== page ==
According to the report, a US territory ultimate parent entity may designate a US business entity that it controls to file on its behalf.
The IRS states: “Per Treasury Regulations §1.6038-4 (TD 9773), the ultimate parent entity will have to file Form 8975 and Schedules (sic) A (the country-by-country report) with its annual income tax return.
“From September 1, 2017, Form 8975 and Schedules (sic) A may be filed for a reporting period with the income tax return for the taxable year of the ultimate parent entity of the US multinational with or within which the reporting period ends.”
Non-compliance with the country-by-country reporting—including reasonable cause relief for failure to file—could result in penalties ranging from $10,000 to $50,000.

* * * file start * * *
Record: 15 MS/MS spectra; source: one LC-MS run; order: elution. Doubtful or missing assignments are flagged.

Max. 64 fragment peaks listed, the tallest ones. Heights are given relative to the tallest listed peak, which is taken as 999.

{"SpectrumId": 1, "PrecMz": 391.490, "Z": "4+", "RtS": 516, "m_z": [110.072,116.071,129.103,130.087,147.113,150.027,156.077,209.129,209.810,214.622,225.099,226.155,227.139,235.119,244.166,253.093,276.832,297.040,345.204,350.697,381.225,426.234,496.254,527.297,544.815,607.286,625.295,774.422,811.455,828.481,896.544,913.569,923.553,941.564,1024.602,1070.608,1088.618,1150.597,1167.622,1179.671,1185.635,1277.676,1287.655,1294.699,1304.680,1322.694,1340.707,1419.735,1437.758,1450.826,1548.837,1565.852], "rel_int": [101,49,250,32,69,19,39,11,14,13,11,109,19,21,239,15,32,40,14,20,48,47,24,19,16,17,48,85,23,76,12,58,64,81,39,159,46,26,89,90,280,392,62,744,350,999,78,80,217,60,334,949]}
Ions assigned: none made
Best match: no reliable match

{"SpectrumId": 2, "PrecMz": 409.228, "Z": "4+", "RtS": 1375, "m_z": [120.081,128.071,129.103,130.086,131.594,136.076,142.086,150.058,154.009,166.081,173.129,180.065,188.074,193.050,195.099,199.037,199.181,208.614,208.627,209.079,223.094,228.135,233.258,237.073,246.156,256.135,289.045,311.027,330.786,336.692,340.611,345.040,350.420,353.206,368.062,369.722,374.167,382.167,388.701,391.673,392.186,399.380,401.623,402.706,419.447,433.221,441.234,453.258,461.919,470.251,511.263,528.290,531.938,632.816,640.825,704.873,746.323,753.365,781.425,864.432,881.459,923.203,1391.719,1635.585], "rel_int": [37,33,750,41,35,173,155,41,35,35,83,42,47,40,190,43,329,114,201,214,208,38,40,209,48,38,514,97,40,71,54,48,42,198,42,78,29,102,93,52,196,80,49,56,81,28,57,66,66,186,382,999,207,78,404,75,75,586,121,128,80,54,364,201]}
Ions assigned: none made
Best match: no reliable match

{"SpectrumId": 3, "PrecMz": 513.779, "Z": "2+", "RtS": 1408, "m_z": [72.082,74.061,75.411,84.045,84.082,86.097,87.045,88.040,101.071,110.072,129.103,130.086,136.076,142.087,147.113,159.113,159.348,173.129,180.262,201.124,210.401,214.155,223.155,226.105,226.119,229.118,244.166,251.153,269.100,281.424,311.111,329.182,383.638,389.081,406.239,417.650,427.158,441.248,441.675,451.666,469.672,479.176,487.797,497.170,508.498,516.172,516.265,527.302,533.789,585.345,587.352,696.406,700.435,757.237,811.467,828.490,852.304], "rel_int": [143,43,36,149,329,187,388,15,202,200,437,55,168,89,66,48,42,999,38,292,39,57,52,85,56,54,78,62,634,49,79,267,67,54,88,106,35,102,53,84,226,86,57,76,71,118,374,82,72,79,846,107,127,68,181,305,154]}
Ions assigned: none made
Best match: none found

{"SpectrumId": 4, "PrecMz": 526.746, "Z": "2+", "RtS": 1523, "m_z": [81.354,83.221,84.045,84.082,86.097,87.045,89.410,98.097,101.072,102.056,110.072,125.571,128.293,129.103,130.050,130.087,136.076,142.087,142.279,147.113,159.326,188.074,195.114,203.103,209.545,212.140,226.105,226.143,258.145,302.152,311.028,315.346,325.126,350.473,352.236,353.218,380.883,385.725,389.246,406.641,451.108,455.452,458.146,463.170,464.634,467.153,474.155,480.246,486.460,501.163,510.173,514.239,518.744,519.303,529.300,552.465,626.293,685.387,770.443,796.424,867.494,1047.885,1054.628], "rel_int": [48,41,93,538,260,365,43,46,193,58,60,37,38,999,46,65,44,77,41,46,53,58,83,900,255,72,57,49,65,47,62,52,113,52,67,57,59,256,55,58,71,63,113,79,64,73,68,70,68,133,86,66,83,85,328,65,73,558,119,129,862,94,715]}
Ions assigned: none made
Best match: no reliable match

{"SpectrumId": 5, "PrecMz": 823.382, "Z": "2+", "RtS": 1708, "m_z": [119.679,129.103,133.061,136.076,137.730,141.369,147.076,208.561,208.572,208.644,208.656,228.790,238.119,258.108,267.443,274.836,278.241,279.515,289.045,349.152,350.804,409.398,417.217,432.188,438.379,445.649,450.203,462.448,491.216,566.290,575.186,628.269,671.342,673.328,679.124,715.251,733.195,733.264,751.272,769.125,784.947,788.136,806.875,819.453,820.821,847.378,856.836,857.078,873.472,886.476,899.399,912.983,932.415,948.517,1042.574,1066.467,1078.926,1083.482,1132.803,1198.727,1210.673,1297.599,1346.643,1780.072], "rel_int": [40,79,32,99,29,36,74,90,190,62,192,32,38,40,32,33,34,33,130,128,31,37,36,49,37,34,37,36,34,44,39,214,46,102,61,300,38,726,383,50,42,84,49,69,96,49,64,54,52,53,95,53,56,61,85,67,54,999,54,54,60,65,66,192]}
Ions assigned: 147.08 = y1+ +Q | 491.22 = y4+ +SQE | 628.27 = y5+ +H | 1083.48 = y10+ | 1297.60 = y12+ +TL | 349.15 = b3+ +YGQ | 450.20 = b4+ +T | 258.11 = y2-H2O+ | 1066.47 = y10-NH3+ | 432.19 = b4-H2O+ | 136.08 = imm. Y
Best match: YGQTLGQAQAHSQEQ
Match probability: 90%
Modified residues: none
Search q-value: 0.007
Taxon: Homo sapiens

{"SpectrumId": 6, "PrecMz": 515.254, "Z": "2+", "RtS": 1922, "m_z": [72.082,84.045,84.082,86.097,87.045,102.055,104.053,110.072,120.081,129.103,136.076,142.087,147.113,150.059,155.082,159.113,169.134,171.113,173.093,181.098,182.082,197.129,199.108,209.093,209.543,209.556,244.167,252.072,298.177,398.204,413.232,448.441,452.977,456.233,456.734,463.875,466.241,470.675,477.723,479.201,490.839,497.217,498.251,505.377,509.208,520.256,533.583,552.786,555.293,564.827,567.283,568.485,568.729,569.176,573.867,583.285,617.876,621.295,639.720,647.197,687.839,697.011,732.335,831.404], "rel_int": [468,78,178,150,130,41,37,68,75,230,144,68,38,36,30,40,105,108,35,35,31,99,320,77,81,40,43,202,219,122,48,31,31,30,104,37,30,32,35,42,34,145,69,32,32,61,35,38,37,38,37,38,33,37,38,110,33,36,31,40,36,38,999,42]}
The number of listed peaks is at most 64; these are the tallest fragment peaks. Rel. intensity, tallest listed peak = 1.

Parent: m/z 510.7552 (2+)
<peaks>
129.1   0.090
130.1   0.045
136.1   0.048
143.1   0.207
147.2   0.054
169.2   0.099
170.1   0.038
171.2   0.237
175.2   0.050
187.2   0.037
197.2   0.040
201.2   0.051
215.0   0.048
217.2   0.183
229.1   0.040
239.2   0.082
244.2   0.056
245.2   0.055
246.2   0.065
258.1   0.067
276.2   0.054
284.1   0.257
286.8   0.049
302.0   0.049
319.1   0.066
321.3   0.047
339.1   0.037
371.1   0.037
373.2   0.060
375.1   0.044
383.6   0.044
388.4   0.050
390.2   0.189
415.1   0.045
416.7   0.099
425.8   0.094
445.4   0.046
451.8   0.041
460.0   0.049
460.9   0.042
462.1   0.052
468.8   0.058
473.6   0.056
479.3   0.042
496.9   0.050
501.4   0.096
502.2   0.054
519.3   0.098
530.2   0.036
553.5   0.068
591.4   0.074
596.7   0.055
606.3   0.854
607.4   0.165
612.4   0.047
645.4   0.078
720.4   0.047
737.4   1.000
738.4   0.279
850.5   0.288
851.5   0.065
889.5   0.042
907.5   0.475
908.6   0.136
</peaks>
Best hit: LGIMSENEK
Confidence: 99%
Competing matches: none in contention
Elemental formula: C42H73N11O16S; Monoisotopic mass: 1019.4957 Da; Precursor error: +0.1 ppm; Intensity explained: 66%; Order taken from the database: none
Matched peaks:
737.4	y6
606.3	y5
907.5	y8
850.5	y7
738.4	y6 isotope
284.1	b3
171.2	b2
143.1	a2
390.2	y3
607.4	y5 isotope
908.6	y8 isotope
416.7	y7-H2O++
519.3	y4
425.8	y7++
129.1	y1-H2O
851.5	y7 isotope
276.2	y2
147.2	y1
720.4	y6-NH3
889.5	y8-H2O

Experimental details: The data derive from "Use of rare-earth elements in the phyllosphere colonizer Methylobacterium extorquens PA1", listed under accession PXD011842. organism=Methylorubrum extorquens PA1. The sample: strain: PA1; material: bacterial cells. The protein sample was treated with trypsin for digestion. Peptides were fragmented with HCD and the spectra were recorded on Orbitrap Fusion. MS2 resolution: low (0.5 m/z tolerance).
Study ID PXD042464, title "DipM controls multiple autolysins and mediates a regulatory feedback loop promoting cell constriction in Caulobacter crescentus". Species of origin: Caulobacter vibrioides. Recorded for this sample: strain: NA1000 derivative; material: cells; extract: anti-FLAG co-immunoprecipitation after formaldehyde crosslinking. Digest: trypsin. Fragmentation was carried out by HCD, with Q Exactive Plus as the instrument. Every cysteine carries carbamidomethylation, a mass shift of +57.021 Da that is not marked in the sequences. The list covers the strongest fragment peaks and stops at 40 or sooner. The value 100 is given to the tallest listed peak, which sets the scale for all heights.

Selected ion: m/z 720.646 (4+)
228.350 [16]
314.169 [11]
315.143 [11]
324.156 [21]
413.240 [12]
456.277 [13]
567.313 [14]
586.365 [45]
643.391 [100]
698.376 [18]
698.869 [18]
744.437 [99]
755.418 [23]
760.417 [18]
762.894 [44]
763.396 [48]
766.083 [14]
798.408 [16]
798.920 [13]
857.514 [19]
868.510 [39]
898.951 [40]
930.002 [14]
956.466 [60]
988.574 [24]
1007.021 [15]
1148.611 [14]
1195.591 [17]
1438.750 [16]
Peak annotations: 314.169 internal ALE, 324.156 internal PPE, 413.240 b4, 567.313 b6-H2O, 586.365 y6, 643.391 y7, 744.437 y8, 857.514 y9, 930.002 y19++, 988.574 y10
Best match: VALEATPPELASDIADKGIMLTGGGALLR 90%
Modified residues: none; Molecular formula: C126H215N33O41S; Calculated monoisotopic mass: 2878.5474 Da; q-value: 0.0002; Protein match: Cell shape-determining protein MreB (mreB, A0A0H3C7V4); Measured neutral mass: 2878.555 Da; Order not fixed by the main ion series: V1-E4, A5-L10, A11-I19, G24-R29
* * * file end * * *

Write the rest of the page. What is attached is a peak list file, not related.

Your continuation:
A burden on captives
One issue that captives now face is that the recommendations from the OECD have essentially reversed the burden of proof with regard to their legitimacy, according to Frère.
The negative reference to captives means that it is entirely possible that the local tax authorities within these countries and jurisdictions may also take an increasingly negative stance towards captives, he says.
“The issue we have with BEPS implementation by tax authorities is that it tends to reverse the burden of proof,” Frère says. “It’s not for the tax administration to demonstrate that the captive is wrong, it’s for the captive owner to demonstrate that the captive is right. And that’s creating a huge burden on captive owners.”